Community-based palliative care reduces hospitalizations


Clinical question: Does proactive home- and clinic-based palliative care impact hospital use and health care cost in Medicare Advantage beneficiaries?

Background: Studies demonstrate that community-based palliative care is becoming more common because of the need to better deliver individualized care, the positive effects on patient experience and outcomes, and payment model changes exerting pressure to reduce hospital use and cost.

Study design: Observational, retrospective study using propensity-based matching.

Setting: Southern California Health System.

Synopsis: Using the health systems’ databases of 368 community-based palliative care participants compared with 1,075 matched, non–palliative care individuals, this study showed that community-based palliative care participants had less hospital use and lower hospital costs than did the non–palliative care participants, which drove lower overall health care costs.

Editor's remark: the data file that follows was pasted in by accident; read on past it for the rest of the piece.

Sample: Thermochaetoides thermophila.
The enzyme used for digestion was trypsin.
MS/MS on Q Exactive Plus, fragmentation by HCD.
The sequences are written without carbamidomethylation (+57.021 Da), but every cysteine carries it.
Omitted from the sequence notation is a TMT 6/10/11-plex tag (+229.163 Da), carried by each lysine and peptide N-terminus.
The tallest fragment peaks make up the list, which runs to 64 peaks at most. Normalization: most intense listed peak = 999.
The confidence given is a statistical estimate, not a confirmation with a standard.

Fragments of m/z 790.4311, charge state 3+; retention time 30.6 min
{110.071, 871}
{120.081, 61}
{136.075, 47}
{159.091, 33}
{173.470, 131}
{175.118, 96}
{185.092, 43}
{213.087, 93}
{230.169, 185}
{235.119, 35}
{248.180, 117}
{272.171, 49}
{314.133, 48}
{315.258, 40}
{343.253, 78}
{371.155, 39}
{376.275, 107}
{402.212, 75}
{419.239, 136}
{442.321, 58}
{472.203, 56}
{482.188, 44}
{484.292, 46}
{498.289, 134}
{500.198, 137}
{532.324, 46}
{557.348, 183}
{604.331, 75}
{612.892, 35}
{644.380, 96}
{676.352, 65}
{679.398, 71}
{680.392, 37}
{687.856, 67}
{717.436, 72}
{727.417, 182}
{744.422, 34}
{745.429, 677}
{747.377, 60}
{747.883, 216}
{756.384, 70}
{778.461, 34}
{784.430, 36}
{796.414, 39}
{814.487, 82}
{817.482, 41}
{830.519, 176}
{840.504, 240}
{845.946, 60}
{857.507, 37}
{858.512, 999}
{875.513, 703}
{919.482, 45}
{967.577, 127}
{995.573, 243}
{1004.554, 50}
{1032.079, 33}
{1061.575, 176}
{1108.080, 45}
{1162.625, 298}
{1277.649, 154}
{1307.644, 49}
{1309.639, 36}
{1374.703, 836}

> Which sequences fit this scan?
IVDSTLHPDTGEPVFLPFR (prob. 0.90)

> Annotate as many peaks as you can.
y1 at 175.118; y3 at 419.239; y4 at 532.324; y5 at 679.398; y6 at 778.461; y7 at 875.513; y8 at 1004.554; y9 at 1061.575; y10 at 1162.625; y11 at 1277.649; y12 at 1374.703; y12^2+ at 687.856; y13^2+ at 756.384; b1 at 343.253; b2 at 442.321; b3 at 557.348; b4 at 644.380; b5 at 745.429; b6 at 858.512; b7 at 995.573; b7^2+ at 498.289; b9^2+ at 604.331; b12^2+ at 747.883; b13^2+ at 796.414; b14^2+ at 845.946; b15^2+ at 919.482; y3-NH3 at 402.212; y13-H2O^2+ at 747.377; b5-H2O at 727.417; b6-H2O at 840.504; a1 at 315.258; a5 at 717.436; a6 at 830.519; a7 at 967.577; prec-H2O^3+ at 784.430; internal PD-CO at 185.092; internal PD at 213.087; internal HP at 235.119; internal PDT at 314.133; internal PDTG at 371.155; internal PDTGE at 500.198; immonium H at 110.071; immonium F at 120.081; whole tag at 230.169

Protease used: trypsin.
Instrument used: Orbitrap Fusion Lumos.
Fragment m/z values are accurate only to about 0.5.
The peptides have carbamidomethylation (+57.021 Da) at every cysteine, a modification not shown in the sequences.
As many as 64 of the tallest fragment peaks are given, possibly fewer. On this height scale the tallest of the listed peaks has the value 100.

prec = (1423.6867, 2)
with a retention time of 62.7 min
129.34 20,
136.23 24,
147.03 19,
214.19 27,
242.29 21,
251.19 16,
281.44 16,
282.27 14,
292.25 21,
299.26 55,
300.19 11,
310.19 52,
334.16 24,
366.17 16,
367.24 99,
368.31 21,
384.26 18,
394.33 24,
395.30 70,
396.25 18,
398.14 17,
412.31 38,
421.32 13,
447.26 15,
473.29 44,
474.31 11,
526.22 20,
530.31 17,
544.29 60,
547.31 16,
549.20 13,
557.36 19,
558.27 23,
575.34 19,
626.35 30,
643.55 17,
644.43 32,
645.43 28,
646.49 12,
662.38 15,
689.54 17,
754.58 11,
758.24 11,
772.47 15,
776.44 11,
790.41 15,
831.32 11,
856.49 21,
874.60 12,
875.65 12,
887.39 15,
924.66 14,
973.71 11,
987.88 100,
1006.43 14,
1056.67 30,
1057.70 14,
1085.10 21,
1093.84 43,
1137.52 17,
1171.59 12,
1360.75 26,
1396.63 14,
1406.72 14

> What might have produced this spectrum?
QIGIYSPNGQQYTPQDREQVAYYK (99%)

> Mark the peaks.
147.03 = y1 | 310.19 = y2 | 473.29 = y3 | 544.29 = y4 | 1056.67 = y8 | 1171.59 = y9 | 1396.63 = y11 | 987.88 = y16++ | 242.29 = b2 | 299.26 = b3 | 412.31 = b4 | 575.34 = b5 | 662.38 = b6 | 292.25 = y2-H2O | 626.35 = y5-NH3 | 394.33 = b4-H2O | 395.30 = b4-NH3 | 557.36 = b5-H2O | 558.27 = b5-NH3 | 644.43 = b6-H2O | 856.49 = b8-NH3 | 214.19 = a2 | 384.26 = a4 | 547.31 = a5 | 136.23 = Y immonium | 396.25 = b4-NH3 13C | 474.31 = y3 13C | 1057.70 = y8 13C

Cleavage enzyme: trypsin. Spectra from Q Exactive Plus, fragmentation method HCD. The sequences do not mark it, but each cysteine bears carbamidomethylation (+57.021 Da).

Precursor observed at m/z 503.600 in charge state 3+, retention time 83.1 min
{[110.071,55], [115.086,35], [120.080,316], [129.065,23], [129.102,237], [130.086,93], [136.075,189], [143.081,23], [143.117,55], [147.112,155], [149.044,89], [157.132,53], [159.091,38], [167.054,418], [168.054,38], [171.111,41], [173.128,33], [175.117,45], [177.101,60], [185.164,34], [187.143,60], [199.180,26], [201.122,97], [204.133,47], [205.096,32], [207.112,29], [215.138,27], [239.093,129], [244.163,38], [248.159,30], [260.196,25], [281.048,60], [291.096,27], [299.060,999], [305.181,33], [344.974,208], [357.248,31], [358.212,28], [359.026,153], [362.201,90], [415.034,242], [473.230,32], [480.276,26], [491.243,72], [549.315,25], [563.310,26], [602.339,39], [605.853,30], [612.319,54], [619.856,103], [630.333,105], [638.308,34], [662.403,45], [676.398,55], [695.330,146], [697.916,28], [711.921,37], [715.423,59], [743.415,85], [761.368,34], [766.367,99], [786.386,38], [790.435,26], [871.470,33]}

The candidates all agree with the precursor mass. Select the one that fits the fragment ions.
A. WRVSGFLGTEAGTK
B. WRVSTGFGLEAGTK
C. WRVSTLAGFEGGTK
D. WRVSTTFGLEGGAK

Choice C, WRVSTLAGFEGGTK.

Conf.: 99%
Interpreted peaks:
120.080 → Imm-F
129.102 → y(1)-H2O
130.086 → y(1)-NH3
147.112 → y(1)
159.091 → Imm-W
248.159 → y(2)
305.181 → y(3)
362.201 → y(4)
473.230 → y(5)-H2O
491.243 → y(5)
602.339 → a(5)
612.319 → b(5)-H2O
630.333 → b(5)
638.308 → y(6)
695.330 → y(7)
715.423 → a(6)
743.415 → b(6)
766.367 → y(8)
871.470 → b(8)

Hospitalists managing patients with acute exacerbations of chronic diseases and cancer should consider referral to ambulatory palliative care or comprehensive transitional care programs.

Bottom line: Proactive, ambulatory patient-centered palliative care lowers hospitalizations and end-of-life care costs.

Citations: Cassel JB, Kerr KM, McClish DK, et al. Effect of a Home-Based Palliative Care Program on Healthcare Use and Costs. J Am Geriatr Soc. 64:2288-2295, 2016.

Dr. McAllister is a hospitalist, assistant professor of medicine, and medical director of transitional care in the Department of Hospital Medicine at Cooper University Hospital, Camden, N.J.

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